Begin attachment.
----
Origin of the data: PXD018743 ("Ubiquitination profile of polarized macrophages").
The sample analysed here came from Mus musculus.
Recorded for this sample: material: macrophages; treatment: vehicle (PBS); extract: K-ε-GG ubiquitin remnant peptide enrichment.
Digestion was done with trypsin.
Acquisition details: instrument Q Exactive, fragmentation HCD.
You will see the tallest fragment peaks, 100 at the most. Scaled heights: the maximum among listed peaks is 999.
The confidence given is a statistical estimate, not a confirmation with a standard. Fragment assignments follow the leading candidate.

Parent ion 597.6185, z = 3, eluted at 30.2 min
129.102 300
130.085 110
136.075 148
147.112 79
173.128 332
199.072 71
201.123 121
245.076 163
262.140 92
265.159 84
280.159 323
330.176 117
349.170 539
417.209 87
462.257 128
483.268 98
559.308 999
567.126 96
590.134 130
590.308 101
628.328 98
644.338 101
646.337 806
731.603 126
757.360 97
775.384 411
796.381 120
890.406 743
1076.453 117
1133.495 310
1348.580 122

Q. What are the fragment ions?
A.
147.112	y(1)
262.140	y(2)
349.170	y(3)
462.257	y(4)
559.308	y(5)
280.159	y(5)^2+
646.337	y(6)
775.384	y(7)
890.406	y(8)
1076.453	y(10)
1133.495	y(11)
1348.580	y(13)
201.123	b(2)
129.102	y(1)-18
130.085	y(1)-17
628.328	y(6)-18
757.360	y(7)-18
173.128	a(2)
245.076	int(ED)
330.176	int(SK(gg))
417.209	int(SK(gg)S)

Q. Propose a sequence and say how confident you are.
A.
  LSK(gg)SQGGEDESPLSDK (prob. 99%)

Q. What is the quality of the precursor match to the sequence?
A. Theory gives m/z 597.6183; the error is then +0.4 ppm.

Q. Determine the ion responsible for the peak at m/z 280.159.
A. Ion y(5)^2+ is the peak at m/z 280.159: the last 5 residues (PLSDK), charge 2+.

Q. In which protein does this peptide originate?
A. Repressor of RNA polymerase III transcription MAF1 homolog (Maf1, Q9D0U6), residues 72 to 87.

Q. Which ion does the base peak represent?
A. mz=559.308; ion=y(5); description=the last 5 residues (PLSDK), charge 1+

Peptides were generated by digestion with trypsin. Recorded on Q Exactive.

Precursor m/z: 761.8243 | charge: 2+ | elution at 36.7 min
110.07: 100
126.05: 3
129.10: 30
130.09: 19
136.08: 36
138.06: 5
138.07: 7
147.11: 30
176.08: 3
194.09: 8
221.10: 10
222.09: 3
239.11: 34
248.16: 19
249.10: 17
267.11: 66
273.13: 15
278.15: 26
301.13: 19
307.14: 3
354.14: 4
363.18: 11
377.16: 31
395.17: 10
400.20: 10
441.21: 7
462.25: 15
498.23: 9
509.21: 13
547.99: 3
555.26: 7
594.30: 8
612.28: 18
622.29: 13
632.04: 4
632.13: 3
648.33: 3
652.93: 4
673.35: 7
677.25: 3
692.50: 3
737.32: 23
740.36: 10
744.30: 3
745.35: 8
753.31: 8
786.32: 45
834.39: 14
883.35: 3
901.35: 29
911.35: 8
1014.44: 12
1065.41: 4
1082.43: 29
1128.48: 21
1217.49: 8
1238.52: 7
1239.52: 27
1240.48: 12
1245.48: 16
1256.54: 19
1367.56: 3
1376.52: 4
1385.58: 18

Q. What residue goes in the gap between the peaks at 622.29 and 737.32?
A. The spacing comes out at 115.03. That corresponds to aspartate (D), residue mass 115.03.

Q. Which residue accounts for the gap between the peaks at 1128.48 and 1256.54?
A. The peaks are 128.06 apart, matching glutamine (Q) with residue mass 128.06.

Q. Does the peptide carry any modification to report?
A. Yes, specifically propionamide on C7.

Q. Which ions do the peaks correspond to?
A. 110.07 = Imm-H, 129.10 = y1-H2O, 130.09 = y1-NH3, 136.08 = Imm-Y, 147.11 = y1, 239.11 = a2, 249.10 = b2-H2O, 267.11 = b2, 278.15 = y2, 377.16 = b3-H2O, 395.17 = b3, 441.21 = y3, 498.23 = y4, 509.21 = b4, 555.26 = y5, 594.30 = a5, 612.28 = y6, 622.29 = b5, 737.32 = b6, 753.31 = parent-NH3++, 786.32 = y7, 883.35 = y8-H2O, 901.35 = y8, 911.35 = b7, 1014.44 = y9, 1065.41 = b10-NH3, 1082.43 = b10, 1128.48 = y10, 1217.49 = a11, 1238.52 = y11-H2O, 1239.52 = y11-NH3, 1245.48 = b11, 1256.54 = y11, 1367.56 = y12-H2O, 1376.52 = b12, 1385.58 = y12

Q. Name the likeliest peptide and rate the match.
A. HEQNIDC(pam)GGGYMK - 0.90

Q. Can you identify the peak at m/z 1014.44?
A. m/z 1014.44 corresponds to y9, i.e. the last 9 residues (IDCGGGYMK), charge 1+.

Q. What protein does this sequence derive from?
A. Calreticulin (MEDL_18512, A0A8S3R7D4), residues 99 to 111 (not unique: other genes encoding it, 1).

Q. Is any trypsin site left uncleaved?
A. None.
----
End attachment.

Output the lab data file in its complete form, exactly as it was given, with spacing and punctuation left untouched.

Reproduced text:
Origin of the data: PXD018743 ("Ubiquitination profile of polarized macrophages").
The sample analysed here came from Mus musculus.
Recorded for this sample: material: macrophages; treatment: vehicle (PBS); extract: K-ε-GG ubiquitin remnant peptide enrichment.
Digestion was done with trypsin.
Acquisition details: instrument Q Exactive, fragmentation HCD.
You will see the tallest fragment peaks, 100 at the most. Scaled heights: the maximum among listed peaks is 999.
The confidence given is a statistical estimate, not a confirmation with a standard. Fragment assignments follow the leading candidate.

Parent ion 597.6185, z = 3, eluted at 30.2 min
129.102 300
130.085 110
136.075 148
147.112 79
173.128 332
199.072 71
201.123 121
245.076 163
262.140 92
265.159 84
280.159 323
330.176 117
349.170 539
417.209 87
462.257 128
483.268 98
559.308 999
567.126 96
590.134 130
590.308 101
628.328 98
644.338 101
646.337 806
731.603 126
757.360 97
775.384 411
796.381 120
890.406 743
1076.453 117
1133.495 310
1348.580 122

Q. What are the fragment ions?
A.
147.112	y(1)
262.140	y(2)
349.170	y(3)
462.257	y(4)
559.308	y(5)
280.159	y(5)^2+
646.337	y(6)
775.384	y(7)
890.406	y(8)
1076.453	y(10)
1133.495	y(11)
1348.580	y(13)
201.123	b(2)
129.102	y(1)-18
130.085	y(1)-17
628.328	y(6)-18
757.360	y(7)-18
173.128	a(2)
245.076	int(ED)
330.176	int(SK(gg))
417.209	int(SK(gg)S)

Q. Propose a sequence and say how confident you are.
A.
  LSK(gg)SQGGEDESPLSDK (prob. 99%)

Q. What is the quality of the precursor match to the sequence?
A. Theory gives m/z 597.6183; the error is then +0.4 ppm.

Q. Determine the ion responsible for the peak at m/z 280.159.
A. Ion y(5)^2+ is the peak at m/z 280.159: the last 5 residues (PLSDK), charge 2+.

Q. In which protein does this peptide originate?
A. Repressor of RNA polymerase III transcription MAF1 homolog (Maf1, Q9D0U6), residues 72 to 87.

Q. Which ion does the base peak represent?
A. mz=559.308; ion=y(5); description=the last 5 residues (PLSDK), charge 1+

Peptides were generated by digestion with trypsin. Recorded on Q Exactive.

Precursor m/z: 761.8243 | charge: 2+ | elution at 36.7 min
110.07: 100
126.05: 3
129.10: 30
130.09: 19
136.08: 36
138.06: 5
138.07: 7
147.11: 30
176.08: 3
194.09: 8
221.10: 10
222.09: 3
239.11: 34
248.16: 19
249.10: 17
267.11: 66
273.13: 15
278.15: 26
301.13: 19
307.14: 3
354.14: 4
363.18: 11
377.16: 31
395.17: 10
400.20: 10
441.21: 7
462.25: 15
498.23: 9
509.21: 13
547.99: 3
555.26: 7
594.30: 8
612.28: 18
622.29: 13
632.04: 4
632.13: 3
648.33: 3
652.93: 4
673.35: 7
677.25: 3
692.50: 3
737.32: 23
740.36: 10
744.30: 3
745.35: 8
753.31: 8
786.32: 45
834.39: 14
883.35: 3
901.35: 29
911.35: 8
1014.44: 12
1065.41: 4
1082.43: 29
1128.48: 21
1217.49: 8
1238.52: 7
1239.52: 27
1240.48: 12
1245.48: 16
1256.54: 19
1367.56: 3
1376.52: 4
1385.58: 18

Q. What residue goes in the gap between the peaks at 622.29 and 737.32?
A. The spacing comes out at 115.03. That corresponds to aspartate (D), residue mass 115.03.

Q. Which residue accounts for the gap between the peaks at 1128.48 and 1256.54?
A. The peaks are 128.06 apart, matching glutamine (Q) with residue mass 128.06.

Q. Does the peptide carry any modification to report?
A. Yes, specifically propionamide on C7.

Q. Which ions do the peaks correspond to?
A. 110.07 = Imm-H, 129.10 = y1-H2O, 130.09 = y1-NH3, 136.08 = Imm-Y, 147.11 = y1, 239.11 = a2, 249.10 = b2-H2O, 267.11 = b2, 278.15 = y2, 377.16 = b3-H2O, 395.17 = b3, 441.21 = y3, 498.23 = y4, 509.21 = b4, 555.26 = y5, 594.30 = a5, 612.28 = y6, 622.29 = b5, 737.32 = b6, 753.31 = parent-NH3++, 786.32 = y7, 883.35 = y8-H2O, 901.35 = y8, 911.35 = b7, 1014.44 = y9, 1065.41 = b10-NH3, 1082.43 = b10, 1128.48 = y10, 1217.49 = a11, 1238.52 = y11-H2O, 1239.52 = y11-NH3, 1245.48 = b11, 1256.54 = y11, 1367.56 = y12-H2O, 1376.52 = b12, 1385.58 = y12

Q. Name the likeliest peptide and rate the match.
A. HEQNIDC(pam)GGGYMK - 0.90

Q. Can you identify the peak at m/z 1014.44?
A. m/z 1014.44 corresponds to y9, i.e. the last 9 residues (IDCGGGYMK), charge 1+.

Q. What protein does this sequence derive from?
A. Calreticulin (MEDL_18512, A0A8S3R7D4), residues 99 to 111 (not unique: other genes encoding it, 1).

Q. Is any trypsin site left uncleaved?
A. None.